KBIA's Darren Hellwege visits one of the smallest towns that will be part of the 40/40 project, Clark, Missouri. There may not be as much excitement as you'd find in a big city, but there are friendly people. One of them, Johnny Collie, sits on his front porch with Darren and talks about growing up in Clark and why he's still glad to call it "home".
About halfway between Columbia and Booneville, the small town of Rocheport is more well known than many nearby towns similar in size. Kelly Gehringer visits with the Trailside Cafe and Bikeshop near the Katy Trail.
KBIA's Darren Hellwege takes us on a visit to the seat of Moniteau County, the town of California where we hear a story of community pride, the restoration of the Finke Theatre which has gone from opera house to movie theatre and is now hosting live performances as similar theaters in other communities crumble.
Small towns, people say, are school and church communities. Well, drive just 15 minutes into the countryside around Jefferson City and you'll find Lohman, a town too small to have its own school. As a matter of culture, or default, public life revolves around the local Lutheran church in Lohman. KBIA's Scott Pham visited that church and found a town with a strong sense of history in the face of major changes to its way of life.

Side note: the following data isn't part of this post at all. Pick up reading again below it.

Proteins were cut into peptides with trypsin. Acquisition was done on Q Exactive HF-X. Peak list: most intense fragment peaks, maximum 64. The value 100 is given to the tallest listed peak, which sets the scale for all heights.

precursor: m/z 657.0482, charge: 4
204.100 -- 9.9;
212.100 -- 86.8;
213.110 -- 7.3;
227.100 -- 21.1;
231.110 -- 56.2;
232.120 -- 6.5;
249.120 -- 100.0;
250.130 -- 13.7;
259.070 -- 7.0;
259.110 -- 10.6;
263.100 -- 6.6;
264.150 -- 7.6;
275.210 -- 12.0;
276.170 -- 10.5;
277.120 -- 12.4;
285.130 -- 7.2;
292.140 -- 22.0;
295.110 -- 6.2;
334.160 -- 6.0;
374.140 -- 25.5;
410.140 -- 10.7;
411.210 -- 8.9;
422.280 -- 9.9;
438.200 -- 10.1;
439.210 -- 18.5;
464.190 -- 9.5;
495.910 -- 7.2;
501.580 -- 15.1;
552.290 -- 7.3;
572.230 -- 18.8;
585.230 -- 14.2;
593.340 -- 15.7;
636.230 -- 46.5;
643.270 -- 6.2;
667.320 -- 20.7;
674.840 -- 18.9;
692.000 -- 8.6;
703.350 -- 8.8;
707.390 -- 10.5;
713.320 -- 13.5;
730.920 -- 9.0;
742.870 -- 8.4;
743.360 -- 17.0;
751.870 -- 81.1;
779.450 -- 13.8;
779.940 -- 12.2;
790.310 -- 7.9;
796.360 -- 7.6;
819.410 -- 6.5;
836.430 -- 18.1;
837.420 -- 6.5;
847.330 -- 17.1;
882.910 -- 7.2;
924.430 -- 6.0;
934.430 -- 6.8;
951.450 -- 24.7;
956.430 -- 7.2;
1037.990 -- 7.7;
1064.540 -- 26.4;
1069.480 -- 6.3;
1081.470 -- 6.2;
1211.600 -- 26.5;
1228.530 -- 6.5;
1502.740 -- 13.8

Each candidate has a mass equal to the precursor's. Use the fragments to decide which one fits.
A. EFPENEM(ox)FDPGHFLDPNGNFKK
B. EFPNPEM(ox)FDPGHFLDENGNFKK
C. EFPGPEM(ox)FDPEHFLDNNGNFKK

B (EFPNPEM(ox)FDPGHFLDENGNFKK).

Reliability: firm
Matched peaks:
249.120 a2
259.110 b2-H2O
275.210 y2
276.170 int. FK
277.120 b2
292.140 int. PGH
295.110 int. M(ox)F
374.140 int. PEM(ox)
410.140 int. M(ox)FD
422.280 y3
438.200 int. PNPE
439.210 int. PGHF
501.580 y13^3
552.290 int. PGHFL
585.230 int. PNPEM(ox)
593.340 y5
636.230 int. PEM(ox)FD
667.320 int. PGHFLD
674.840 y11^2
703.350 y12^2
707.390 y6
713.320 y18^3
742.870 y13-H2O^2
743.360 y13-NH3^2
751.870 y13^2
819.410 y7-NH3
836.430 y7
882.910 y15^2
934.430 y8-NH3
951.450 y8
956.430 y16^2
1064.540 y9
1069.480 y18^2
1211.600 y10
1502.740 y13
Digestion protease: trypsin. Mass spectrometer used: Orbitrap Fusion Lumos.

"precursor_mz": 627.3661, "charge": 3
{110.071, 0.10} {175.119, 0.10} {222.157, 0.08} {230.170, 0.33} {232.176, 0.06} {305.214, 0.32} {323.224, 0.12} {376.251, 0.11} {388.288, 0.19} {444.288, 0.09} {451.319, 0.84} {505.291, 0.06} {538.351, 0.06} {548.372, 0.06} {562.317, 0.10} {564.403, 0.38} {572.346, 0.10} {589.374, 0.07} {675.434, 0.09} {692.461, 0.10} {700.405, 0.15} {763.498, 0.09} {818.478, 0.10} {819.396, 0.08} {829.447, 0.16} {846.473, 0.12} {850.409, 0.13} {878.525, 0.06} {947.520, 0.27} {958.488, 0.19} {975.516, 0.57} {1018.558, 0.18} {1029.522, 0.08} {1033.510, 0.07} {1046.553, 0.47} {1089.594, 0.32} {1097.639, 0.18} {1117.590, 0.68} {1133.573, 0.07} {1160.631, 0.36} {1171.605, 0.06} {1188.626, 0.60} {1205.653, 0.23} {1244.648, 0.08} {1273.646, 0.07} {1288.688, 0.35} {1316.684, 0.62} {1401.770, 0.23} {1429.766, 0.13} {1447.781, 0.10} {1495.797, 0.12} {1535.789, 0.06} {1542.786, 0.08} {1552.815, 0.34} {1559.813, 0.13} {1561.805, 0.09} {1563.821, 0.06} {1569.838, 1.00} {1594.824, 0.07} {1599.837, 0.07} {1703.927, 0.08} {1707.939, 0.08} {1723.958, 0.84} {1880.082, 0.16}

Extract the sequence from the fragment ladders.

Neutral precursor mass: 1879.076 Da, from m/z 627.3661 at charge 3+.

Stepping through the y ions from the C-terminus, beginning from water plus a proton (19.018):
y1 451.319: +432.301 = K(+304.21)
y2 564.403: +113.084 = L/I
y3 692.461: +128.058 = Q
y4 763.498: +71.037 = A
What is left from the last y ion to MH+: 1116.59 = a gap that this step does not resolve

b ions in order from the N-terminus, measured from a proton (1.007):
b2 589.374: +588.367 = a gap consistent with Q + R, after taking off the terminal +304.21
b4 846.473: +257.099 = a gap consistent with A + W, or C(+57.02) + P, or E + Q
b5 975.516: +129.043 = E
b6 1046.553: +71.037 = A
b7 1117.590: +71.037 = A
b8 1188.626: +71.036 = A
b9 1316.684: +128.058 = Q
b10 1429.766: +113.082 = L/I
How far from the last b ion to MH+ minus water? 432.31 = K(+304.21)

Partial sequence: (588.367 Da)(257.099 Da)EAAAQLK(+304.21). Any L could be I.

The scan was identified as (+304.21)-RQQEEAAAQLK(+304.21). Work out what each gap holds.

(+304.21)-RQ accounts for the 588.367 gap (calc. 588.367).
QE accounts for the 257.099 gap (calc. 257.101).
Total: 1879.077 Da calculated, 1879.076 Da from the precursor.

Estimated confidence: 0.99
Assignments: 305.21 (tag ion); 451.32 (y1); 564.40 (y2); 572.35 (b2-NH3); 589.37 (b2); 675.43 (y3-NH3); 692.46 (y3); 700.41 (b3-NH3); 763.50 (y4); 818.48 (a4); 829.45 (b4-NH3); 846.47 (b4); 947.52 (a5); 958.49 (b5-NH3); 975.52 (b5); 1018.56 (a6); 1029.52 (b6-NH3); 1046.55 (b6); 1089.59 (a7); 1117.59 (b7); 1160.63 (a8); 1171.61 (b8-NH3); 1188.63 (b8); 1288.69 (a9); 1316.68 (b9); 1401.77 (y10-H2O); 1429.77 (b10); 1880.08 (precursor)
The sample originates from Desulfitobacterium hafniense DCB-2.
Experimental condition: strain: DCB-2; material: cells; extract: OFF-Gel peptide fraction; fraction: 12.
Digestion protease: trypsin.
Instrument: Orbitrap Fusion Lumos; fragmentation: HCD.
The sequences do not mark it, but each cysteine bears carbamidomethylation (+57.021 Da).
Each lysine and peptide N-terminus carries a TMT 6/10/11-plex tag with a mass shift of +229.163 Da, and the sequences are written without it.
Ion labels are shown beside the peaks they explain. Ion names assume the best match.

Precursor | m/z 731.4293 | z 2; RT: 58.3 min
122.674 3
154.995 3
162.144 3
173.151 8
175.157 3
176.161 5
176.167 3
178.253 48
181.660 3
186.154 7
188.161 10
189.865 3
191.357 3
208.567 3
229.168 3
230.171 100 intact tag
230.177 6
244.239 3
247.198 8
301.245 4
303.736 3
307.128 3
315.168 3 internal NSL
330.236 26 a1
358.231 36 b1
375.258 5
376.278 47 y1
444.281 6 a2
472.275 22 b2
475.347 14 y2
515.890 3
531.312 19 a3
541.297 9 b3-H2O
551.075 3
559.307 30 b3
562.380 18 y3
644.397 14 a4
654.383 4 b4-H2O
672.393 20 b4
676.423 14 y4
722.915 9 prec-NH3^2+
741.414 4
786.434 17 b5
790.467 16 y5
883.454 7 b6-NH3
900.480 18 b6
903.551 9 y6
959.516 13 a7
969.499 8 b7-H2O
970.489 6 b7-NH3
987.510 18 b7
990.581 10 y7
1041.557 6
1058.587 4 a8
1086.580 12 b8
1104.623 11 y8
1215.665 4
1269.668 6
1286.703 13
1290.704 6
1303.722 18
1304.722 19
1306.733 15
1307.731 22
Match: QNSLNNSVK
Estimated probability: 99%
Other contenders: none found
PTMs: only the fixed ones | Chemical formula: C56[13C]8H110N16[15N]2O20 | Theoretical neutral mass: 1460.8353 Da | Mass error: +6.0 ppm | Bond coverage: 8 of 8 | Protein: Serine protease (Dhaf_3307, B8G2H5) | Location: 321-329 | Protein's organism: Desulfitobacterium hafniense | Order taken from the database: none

Fulton is a town of roughly 13,000 people, located about 20 miles east of Columbia. Some residents say that Fulton has an independent character, due in part to the presence of Westminister College and William Woods University. The town is also home to the Fulton State Hospital, and the Missouri School for the Deaf, which is the first of its kind west of the Mississippi. But Fulton is perhaps most famous for being the location Winston Churchill delivered his famous Iron Curtain speech, on the Westminister College Campus.
KBIA’s Darren Hellwege was surprised by New Franklin. He went out expecting to meet older folks and talk about the town’s interesting history, and the story of how it went from being “Franklin” on the river to “New Franklin” up the hill following a devastating flood.
When the city of Linn, Missouri celebrated its centennial anniversary last year, all eyes were on the past. The city honored its most historical locations, from the Mayor’s House—the city’s oldest continuous home—to the Thriftway Grocery Store, originally established 50 years ago. But for lifelong Linn residents like Roberta Schwinke and Mary Lou Schulte, preserving the city’s stories and treasures is a year-round effort.
Darren Hellwege takes us on a Sunday morning visit to Boonville. We find a church where the ministry is a family affair, and some old friends who are a part of a great music scene in Cooper County. They all share a love of their neighbors, and of the history of this friendly river town.